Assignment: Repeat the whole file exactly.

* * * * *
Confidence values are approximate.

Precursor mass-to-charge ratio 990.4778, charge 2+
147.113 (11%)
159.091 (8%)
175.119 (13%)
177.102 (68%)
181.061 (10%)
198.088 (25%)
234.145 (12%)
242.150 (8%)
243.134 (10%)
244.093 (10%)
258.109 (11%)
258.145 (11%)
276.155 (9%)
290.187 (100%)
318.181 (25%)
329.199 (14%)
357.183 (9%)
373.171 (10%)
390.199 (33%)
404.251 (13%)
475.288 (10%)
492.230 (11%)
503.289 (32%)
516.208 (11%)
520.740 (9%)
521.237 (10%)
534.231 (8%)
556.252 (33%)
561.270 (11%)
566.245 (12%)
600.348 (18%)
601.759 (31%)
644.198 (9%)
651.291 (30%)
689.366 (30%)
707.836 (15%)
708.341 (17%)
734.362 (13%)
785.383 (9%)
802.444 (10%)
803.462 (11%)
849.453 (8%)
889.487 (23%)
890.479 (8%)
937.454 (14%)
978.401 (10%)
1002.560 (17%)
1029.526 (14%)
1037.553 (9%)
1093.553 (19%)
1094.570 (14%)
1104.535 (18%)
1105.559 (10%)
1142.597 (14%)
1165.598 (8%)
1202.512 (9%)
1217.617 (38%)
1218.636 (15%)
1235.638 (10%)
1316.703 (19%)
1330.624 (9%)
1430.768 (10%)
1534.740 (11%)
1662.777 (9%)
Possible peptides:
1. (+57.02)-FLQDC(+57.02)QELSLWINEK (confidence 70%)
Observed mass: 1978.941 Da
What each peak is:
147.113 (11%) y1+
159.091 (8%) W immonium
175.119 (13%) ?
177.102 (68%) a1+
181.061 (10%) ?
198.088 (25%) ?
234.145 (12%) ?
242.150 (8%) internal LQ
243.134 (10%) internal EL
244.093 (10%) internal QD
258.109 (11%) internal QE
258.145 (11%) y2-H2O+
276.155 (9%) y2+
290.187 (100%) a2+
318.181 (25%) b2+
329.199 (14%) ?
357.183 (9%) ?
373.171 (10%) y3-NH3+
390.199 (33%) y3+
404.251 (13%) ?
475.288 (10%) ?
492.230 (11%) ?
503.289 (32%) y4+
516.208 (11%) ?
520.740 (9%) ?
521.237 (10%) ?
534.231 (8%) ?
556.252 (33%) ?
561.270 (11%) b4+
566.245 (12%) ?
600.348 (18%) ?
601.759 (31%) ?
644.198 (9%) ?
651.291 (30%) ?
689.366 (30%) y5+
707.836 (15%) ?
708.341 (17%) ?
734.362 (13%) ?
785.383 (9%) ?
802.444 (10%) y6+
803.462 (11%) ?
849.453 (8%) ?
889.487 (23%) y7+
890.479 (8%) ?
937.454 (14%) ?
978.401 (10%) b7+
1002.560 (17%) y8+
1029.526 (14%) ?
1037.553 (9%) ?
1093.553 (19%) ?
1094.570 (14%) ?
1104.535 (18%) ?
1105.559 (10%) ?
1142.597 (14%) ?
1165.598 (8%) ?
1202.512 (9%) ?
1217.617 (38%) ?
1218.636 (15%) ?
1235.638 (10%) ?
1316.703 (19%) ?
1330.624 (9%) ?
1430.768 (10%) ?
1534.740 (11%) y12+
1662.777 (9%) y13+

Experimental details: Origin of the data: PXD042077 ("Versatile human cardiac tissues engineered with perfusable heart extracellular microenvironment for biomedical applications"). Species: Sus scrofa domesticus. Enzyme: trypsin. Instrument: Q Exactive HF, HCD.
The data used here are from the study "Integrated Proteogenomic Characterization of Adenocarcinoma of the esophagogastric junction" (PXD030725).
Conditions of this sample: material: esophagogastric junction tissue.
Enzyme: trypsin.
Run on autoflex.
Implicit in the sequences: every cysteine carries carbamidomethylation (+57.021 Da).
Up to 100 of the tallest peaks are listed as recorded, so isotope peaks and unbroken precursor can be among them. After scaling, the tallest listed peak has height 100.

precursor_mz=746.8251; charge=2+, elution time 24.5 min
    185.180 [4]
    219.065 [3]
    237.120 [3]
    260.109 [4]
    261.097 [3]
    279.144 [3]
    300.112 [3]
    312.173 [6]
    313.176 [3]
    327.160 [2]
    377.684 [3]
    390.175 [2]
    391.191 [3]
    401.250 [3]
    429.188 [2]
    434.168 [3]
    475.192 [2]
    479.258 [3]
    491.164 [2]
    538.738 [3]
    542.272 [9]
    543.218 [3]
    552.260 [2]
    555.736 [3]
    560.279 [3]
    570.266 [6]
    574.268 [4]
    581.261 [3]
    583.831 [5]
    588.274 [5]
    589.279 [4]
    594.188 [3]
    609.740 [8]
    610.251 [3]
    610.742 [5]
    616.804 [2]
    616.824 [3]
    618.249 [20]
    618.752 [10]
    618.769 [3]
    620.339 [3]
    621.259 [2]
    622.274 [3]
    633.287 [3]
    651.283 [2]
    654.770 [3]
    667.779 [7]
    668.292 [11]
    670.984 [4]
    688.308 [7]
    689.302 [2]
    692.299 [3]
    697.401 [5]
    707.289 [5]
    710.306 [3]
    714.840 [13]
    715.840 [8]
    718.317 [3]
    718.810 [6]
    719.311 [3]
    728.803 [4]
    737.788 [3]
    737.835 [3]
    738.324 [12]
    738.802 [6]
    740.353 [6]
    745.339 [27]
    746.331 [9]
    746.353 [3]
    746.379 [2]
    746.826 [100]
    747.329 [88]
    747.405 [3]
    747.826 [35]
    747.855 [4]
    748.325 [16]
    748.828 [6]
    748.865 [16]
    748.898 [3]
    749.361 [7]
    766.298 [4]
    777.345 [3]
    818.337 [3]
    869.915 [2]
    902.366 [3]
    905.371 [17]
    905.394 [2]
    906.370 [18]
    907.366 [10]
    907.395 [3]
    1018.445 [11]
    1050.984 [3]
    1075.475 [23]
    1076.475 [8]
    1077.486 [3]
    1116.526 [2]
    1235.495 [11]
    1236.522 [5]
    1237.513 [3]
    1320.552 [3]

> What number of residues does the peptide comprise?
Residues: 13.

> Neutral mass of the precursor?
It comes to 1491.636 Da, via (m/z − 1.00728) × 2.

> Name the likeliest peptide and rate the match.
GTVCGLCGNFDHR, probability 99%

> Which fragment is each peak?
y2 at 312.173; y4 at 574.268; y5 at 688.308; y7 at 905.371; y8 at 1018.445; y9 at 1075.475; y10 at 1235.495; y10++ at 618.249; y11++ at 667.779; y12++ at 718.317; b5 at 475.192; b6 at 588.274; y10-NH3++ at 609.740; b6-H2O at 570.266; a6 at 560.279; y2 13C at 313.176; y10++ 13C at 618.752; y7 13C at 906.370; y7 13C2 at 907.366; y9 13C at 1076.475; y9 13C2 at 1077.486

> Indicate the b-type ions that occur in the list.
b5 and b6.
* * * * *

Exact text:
Confidence values are approximate.

Precursor mass-to-charge ratio 990.4778, charge 2+
147.113 (11%)
159.091 (8%)
175.119 (13%)
177.102 (68%)
181.061 (10%)
198.088 (25%)
234.145 (12%)
242.150 (8%)
243.134 (10%)
244.093 (10%)
258.109 (11%)
258.145 (11%)
276.155 (9%)
290.187 (100%)
318.181 (25%)
329.199 (14%)
357.183 (9%)
373.171 (10%)
390.199 (33%)
404.251 (13%)
475.288 (10%)
492.230 (11%)
503.289 (32%)
516.208 (11%)
520.740 (9%)
521.237 (10%)
534.231 (8%)
556.252 (33%)
561.270 (11%)
566.245 (12%)
600.348 (18%)
601.759 (31%)
644.198 (9%)
651.291 (30%)
689.366 (30%)
707.836 (15%)
708.341 (17%)
734.362 (13%)
785.383 (9%)
802.444 (10%)
803.462 (11%)
849.453 (8%)
889.487 (23%)
890.479 (8%)
937.454 (14%)
978.401 (10%)
1002.560 (17%)
1029.526 (14%)
1037.553 (9%)
1093.553 (19%)
1094.570 (14%)
1104.535 (18%)
1105.559 (10%)
1142.597 (14%)
1165.598 (8%)
1202.512 (9%)
1217.617 (38%)
1218.636 (15%)
1235.638 (10%)
1316.703 (19%)
1330.624 (9%)
1430.768 (10%)
1534.740 (11%)
1662.777 (9%)
Possible peptides:
1. (+57.02)-FLQDC(+57.02)QELSLWINEK (confidence 70%)
Observed mass: 1978.941 Da
What each peak is:
147.113 (11%) y1+
159.091 (8%) W immonium
175.119 (13%) ?
177.102 (68%) a1+
181.061 (10%) ?
198.088 (25%) ?
234.145 (12%) ?
242.150 (8%) internal LQ
243.134 (10%) internal EL
244.093 (10%) internal QD
258.109 (11%) internal QE
258.145 (11%) y2-H2O+
276.155 (9%) y2+
290.187 (100%) a2+
318.181 (25%) b2+
329.199 (14%) ?
357.183 (9%) ?
373.171 (10%) y3-NH3+
390.199 (33%) y3+
404.251 (13%) ?
475.288 (10%) ?
492.230 (11%) ?
503.289 (32%) y4+
516.208 (11%) ?
520.740 (9%) ?
521.237 (10%) ?
534.231 (8%) ?
556.252 (33%) ?
561.270 (11%) b4+
566.245 (12%) ?
600.348 (18%) ?
601.759 (31%) ?
644.198 (9%) ?
651.291 (30%) ?
689.366 (30%) y5+
707.836 (15%) ?
708.341 (17%) ?
734.362 (13%) ?
785.383 (9%) ?
802.444 (10%) y6+
803.462 (11%) ?
849.453 (8%) ?
889.487 (23%) y7+
890.479 (8%) ?
937.454 (14%) ?
978.401 (10%) b7+
1002.560 (17%) y8+
1029.526 (14%) ?
1037.553 (9%) ?
1093.553 (19%) ?
1094.570 (14%) ?
1104.535 (18%) ?
1105.559 (10%) ?
1142.597 (14%) ?
1165.598 (8%) ?
1202.512 (9%) ?
1217.617 (38%) ?
1218.636 (15%) ?
1235.638 (10%) ?
1316.703 (19%) ?
1330.624 (9%) ?
1430.768 (10%) ?
1534.740 (11%) y12+
1662.777 (9%) y13+

Experimental details: Origin of the data: PXD042077 ("Versatile human cardiac tissues engineered with perfusable heart extracellular microenvironment for biomedical applications"). Species: Sus scrofa domesticus. Enzyme: trypsin. Instrument: Q Exactive HF, HCD.
The data used here are from the study "Integrated Proteogenomic Characterization of Adenocarcinoma of the esophagogastric junction" (PXD030725).
Conditions of this sample: material: esophagogastric junction tissue.
Enzyme: trypsin.
Run on autoflex.
Implicit in the sequences: every cysteine carries carbamidomethylation (+57.021 Da).
Up to 100 of the tallest peaks are listed as recorded, so isotope peaks and unbroken precursor can be among them. After scaling, the tallest listed peak has height 100.

precursor_mz=746.8251; charge=2+, elution time 24.5 min
    185.180 [4]
    219.065 [3]
    237.120 [3]
    260.109 [4]
    261.097 [3]
    279.144 [3]
    300.112 [3]
    312.173 [6]
    313.176 [3]
    327.160 [2]
    377.684 [3]
    390.175 [2]
    391.191 [3]
    401.250 [3]
    429.188 [2]
    434.168 [3]
    475.192 [2]
    479.258 [3]
    491.164 [2]
    538.738 [3]
    542.272 [9]
    543.218 [3]
    552.260 [2]
    555.736 [3]
    560.279 [3]
    570.266 [6]
    574.268 [4]
    581.261 [3]
    583.831 [5]
    588.274 [5]
    589.279 [4]
    594.188 [3]
    609.740 [8]
    610.251 [3]
    610.742 [5]
    616.804 [2]
    616.824 [3]
    618.249 [20]
    618.752 [10]
    618.769 [3]
    620.339 [3]
    621.259 [2]
    622.274 [3]
    633.287 [3]
    651.283 [2]
    654.770 [3]
    667.779 [7]
    668.292 [11]
    670.984 [4]
    688.308 [7]
    689.302 [2]
    692.299 [3]
    697.401 [5]
    707.289 [5]
    710.306 [3]
    714.840 [13]
    715.840 [8]
    718.317 [3]
    718.810 [6]
    719.311 [3]
    728.803 [4]
    737.788 [3]
    737.835 [3]
    738.324 [12]
    738.802 [6]
    740.353 [6]
    745.339 [27]
    746.331 [9]
    746.353 [3]
    746.379 [2]
    746.826 [100]
    747.329 [88]
    747.405 [3]
    747.826 [35]
    747.855 [4]
    748.325 [16]
    748.828 [6]
    748.865 [16]
    748.898 [3]
    749.361 [7]
    766.298 [4]
    777.345 [3]
    818.337 [3]
    869.915 [2]
    902.366 [3]
    905.371 [17]
    905.394 [2]
    906.370 [18]
    907.366 [10]
    907.395 [3]
    1018.445 [11]
    1050.984 [3]
    1075.475 [23]
    1076.475 [8]
    1077.486 [3]
    1116.526 [2]
    1235.495 [11]
    1236.522 [5]
    1237.513 [3]
    1320.552 [3]

> What number of residues does the peptide comprise?
Residues: 13.

> Neutral mass of the precursor?
It comes to 1491.636 Da, via (m/z − 1.00728) × 2.

> Name the likeliest peptide and rate the match.
GTVCGLCGNFDHR, probability 99%

> Which fragment is each peak?
y2 at 312.173; y4 at 574.268; y5 at 688.308; y7 at 905.371; y8 at 1018.445; y9 at 1075.475; y10 at 1235.495; y10++ at 618.249; y11++ at 667.779; y12++ at 718.317; b5 at 475.192; b6 at 588.274; y10-NH3++ at 609.740; b6-H2O at 570.266; a6 at 560.279; y2 13C at 313.176; y10++ 13C at 618.752; y7 13C at 906.370; y7 13C2 at 907.366; y9 13C at 1076.475; y9 13C2 at 1077.486

> Indicate the b-type ions that occur in the list.
b5 and b6.